Rightly or wrongly, the perception that charitable organizations pose unmanageable compliance problems persists within the global banking industry despite mounting efforts to keep the vital nonprofit sector plugged-in to the global financial system.
U.S. regulators, global advocacy groups and anti-money laundering professionals have issued statements and launched a number of initiatives in recent years to increase banks’ trust in charities and other nonprofit organizations, and ensure they supply their lenders with better due-diligence data on persons depositing, transferring or receiving funds on their behalf.
Despite those efforts, two-thirds of the nearly 9,000 U.S.-based charities with overseas operations saw their ability to move funds curtailed or terminated as recently as 2016, largely as a result of banks’ fears that the groups pose tempting targets for money launderers and terrorist financiers, the Charity and Security Network reported in February 2017.
New illicit schemes involving charities continue to appear.
An East Coast-based compliance officer interviewed by ACAMS moneylaundering.com said criminals recently sought to open an account at his institution by posing as associates of a legitimate charity and providing fraudulent records that reference detailed, publicly available information.
Records charities must make public under federal rules include annual statements, bylaws, articles of incorporation and applications for tax-exempt status. Nonprofits often publish those documents on their website or make them available upon request.
Some of the records list the names and roles of a charity’s senior officers, and may even include copies of their signatures. Criminals can use the data to create a fraudulent “incumbency certificate,” a legal document many banks require to verify that a person attempting to open an account is authorized to represent the charity in question.
The compliance officer said he managed to spot the scheme because the perpetrators tried to open the account in the name of a small charity based in a distant region of the country, and with no apparent business purpose. “But what if someone takes a small, little-known legitimate charity in our area?” the compliance officer noted.
Charities, which provide vital humanitarian services to some of the world’s most vulnerable individuals—many of which reside in or near warzones and areas controlled by nonstate groups—became primary targets of U.S. officials and prosecutors in the wake of the Sept. 11 attacks.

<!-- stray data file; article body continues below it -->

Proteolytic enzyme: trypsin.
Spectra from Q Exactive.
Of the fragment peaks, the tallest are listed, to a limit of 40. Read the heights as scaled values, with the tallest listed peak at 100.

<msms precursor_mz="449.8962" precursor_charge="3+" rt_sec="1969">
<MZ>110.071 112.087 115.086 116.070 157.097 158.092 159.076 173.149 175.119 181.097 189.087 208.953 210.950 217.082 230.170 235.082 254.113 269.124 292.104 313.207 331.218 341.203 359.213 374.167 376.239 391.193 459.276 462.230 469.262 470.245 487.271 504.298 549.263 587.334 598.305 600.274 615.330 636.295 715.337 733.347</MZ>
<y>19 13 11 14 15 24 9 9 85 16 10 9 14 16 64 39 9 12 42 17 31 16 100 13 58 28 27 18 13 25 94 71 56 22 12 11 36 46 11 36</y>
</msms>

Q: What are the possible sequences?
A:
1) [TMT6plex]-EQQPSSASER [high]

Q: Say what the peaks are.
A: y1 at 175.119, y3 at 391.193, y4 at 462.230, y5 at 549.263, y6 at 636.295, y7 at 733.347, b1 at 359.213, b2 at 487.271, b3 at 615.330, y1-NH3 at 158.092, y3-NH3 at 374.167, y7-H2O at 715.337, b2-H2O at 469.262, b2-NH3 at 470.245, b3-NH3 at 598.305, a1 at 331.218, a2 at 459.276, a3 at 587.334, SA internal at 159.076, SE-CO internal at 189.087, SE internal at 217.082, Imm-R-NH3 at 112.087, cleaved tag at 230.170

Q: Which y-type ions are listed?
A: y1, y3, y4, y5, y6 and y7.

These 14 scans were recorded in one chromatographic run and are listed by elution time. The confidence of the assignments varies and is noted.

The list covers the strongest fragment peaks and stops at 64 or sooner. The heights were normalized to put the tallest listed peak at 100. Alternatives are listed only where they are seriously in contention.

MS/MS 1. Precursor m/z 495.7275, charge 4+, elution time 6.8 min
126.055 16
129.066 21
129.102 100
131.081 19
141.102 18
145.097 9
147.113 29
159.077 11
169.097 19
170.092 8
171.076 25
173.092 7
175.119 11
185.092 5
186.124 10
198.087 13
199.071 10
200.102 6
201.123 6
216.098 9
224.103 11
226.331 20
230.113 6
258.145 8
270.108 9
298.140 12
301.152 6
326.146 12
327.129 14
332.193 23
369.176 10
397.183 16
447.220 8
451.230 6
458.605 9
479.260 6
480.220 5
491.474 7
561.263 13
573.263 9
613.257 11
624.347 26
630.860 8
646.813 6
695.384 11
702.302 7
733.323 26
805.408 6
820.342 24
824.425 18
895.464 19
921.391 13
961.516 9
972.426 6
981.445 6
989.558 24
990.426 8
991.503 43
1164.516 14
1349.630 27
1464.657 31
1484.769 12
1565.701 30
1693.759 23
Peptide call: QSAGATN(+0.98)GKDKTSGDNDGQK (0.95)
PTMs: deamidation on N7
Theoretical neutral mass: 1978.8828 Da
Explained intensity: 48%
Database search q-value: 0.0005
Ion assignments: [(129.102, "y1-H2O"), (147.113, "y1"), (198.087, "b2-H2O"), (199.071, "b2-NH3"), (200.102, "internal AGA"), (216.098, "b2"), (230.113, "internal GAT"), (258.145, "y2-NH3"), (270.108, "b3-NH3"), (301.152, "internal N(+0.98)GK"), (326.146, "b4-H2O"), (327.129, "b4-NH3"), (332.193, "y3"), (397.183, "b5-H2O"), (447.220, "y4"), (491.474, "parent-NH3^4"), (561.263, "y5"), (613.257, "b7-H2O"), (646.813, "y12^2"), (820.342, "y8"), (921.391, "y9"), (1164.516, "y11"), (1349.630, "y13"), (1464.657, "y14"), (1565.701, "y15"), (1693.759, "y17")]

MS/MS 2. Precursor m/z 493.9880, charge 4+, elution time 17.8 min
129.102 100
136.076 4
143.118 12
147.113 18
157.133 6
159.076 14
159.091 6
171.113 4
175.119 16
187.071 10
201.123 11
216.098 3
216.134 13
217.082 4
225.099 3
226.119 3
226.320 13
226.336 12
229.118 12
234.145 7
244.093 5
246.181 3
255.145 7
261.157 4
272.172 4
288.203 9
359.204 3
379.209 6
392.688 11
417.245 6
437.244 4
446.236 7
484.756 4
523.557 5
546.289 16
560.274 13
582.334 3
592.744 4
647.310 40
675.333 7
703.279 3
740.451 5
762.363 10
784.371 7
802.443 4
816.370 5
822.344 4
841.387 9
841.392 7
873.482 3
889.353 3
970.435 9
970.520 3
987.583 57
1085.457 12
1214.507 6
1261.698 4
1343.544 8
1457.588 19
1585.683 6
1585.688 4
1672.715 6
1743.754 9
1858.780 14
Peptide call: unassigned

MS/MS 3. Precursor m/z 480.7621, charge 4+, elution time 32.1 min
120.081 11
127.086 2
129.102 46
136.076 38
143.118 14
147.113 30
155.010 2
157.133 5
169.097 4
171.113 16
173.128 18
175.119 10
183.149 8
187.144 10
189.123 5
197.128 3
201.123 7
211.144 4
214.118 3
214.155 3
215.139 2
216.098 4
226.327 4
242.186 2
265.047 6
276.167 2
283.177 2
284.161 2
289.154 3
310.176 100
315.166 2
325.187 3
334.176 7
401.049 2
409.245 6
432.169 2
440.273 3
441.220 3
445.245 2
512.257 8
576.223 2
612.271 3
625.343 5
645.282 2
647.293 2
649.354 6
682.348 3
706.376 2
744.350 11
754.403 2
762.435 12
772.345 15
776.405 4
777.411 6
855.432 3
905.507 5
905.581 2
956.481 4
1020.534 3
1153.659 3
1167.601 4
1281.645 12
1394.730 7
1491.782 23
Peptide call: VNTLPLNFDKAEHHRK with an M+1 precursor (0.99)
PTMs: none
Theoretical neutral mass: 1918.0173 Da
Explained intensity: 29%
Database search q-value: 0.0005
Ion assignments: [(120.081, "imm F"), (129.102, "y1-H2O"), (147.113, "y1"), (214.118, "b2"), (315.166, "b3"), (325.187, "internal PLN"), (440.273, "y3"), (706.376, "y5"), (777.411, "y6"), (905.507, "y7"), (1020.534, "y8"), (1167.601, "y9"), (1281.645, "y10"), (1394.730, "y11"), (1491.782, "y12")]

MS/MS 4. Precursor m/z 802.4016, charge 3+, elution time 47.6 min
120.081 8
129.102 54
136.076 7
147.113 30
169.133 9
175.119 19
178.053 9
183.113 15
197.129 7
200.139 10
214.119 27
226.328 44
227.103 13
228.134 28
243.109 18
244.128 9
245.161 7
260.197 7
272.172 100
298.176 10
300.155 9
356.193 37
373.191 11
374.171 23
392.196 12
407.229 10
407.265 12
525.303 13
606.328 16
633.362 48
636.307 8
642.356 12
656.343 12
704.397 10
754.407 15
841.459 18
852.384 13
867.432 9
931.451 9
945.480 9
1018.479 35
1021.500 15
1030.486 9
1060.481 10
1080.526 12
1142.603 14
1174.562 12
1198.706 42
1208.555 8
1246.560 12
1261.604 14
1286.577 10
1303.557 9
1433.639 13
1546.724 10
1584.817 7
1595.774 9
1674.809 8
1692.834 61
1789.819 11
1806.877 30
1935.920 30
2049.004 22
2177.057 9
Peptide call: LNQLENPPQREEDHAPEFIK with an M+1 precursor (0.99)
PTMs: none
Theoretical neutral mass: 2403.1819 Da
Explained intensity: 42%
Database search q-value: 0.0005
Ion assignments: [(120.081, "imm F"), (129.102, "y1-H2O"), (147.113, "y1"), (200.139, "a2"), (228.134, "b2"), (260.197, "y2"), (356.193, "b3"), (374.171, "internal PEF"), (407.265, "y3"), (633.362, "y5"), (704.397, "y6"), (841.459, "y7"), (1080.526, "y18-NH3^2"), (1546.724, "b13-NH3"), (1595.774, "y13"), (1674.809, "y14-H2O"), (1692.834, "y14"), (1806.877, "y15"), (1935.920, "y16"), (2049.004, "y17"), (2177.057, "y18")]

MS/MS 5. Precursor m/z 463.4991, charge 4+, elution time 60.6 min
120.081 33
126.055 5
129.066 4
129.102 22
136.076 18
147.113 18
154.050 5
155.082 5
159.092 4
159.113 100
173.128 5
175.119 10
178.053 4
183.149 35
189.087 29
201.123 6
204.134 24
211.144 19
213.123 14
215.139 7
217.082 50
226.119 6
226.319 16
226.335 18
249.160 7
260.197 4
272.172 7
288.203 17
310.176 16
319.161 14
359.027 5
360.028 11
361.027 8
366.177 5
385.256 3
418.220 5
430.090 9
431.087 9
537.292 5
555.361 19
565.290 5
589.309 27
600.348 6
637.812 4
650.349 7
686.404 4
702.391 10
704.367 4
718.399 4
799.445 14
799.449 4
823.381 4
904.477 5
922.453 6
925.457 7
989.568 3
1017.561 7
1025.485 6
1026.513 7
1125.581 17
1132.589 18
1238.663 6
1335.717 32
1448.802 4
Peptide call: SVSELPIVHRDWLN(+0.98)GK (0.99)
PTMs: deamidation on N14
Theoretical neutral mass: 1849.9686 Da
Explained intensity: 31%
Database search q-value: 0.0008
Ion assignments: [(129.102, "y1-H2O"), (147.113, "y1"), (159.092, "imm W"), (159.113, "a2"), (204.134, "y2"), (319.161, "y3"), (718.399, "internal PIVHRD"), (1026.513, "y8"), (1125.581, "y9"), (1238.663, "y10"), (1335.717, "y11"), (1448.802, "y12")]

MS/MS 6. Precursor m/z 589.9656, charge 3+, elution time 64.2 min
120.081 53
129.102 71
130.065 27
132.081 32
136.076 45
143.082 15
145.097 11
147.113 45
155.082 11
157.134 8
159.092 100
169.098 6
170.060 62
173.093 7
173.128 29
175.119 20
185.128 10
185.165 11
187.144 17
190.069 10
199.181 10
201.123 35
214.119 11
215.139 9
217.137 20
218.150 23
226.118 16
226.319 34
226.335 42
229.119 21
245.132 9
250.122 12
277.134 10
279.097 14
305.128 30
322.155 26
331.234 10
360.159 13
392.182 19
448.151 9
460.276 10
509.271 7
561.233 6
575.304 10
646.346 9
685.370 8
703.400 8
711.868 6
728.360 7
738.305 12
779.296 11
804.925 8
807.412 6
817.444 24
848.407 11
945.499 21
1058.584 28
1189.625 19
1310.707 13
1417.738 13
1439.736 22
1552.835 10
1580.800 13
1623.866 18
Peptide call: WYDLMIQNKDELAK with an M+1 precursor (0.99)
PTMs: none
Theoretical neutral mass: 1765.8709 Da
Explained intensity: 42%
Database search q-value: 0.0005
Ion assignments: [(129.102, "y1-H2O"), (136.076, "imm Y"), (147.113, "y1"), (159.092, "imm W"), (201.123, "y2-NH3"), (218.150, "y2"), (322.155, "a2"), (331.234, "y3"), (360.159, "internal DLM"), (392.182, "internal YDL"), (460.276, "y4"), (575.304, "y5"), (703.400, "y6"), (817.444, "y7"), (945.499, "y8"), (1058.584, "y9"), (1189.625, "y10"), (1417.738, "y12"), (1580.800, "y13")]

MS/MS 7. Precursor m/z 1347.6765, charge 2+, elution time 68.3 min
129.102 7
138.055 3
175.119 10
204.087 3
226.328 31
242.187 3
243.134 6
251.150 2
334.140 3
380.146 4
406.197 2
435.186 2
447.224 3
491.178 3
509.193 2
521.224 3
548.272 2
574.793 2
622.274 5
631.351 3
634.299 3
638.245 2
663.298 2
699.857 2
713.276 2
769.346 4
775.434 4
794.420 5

Several have been accused of helping al-Qaida and other U.S.-blacklisted groups raise and move funds.
“We do know that the mechanism of charitable giving has been used to provide a cover for the financing of terror, and that it has been a significant source of funds,” then-U.S. Treasury Deputy Secretary Kenneth Dam told the Senate Banking Committee in August 2002.
Other charities have been accused of more indirect forms of assistance.
In April, Norwegian People’s Aid agreed to pay U.S. authorities $2 million for providing political training and support to Iran, Hamas and other designated Palestinian organizations while receiving USAID funds from 2012 to 2016.
But recent years have seen terrorist financing progress more towards the Islamic State’s model of raising low-value donations from individuals around the world, and towards Hezbollah’s system of taxing and tolling drug traffickers. Jabhat Fatah al-Sham, al-Qaida’s affiliate in Syria, has raked in tens of millions of dollars from kidnapping-for-ransom schemes.
The apparent shift in fundraising has prompted a broader reassessment of the threat presented by charities, including by the Financial Action Task Force, which in 2015 revised its recommendations and guidance to steer financial institutions away from wholesale de-risking of the nonprofit sector.
FATF now recommends a risk-based approach that precludes account closures for charities except in cases where the organization’s compliance risks “cannot be mitigated.”
Charity advocates, government officials, regulators and AML professionals are now working with the World Bank and ACAMS on guidance to put “as much sunlight as possible” on how nonprofits work and how banks can serve them safely, according to John Byrne, a former vice president of ACAMS who remains involved in the project.
“The last thing we need is to be hyperbolic about additional challenges from charities,” Byrne, now vice chairman of Cleveland-based consultancy AMLRightSource, said.
Charities still regularly arouse suspicion from compliance departments.
In another emerging scheme, criminals may attempt to conceal profits by comingling them with legitimate donations to donor-advised funds, according to Yigal Rechtman, a partner with New York-based forensic accountancy RSZ Forensic Associates.
DAFs function as a sort of clearinghouse, or “unregulated bank,” for disbursing charitable contributions to other nonprofits, Rechtman said. Donors to DAFs receive a tax deduction and over time advise the organization on where to move the funds.
“If I want to launder, I can set up a donor-advised fund I control and make donations, then direct those donations to a nonprofit that I also control—so I then control the beginning, middle and end of the transaction and I just cleaned money,” Rechtman said. “I can also go through a donor-advised fund I don’t control, as long as the donations ultimately go to a charity I do control.”
In both cases, the DAF either knowingly or unknowingly mixes illicit funds with legitimate donations, he said.
|Anti-money laundering , Counterterrorist Financing
|December 14, 2018